The community of scholars has rules that govern how dissertations, theses and other academic papers are composed and formatted. Academic convention has established what is acceptable and what is not.
The three structural parts of a well-constructed paper 完整文章結構三段式
Having researched a subject and obtained some mastery of the language, an academic writer can begin to write. The writer's pre-writing activities are the foundation and the framework for the paper. Without the advance work, a paper will be rickety in its presentation and weak in its material content. No successful academic writer ever writes a paper based on shaky knowledge.
Academic papers share a three-part structure with other conventional written media. Essentially, the paper should have a beginning, a middle, and an end, which usually are referred to as introduction, body, and conclusion. These are fundamental to any attempt at communication. Literature sometimes departs from this model, but academic literature has no such license.
The introduction should accomplish two tasks: (1) Present the paper's general subject and (2) present the writer's distinguishing proposition or thesis on the subject. An example: Were the subject William Shakespeare, the Bard would be introduced with enough detail to fully identify his work. This would be followed by the proposition that Shakespeare was, let's say, a fraud.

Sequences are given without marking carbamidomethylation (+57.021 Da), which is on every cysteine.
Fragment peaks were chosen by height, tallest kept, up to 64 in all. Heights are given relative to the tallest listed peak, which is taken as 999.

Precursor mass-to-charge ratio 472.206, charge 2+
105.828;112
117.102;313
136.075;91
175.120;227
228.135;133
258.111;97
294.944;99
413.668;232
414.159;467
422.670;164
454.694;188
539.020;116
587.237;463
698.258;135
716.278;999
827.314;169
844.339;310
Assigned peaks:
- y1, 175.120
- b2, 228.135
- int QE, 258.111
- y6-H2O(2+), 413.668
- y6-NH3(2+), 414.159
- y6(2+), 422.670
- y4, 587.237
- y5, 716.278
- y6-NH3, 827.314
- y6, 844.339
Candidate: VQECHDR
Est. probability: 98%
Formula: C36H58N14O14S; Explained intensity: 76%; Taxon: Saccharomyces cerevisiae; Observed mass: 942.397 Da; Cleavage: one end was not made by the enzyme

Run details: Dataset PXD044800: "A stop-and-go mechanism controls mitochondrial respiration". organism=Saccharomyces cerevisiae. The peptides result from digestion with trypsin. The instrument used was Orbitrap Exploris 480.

At once, the reader knows where the paper is headed. Its longitude and latitude are yet to be revealed, but its direction is set. In the body of the paper that follows, the writer then presents the rich lode of material supporting the thesis. This main content should flow naturally from a rough outline developed during the research process, in which both mind and materials are organized.
Having effectively presented in the body of the paper the researched and original material, the writer then must conclude. This is not an insignificant section of the paper. It brings together the paper's key elements in a few sentences, giving the reader a capsule account. This summary and restatement should affirm all that went before and impart confidence in the integrity of the paper.
The structure of an academic paper is progressive, yet it is circular, too. After reading the conclusion, a reader should be able to look back to the introduction and consider the paper a promise kept. While each section has a separate function, the three sections are interconnected in their purpose and conviction. An irresolute paper is a failure of scholarship and of structure.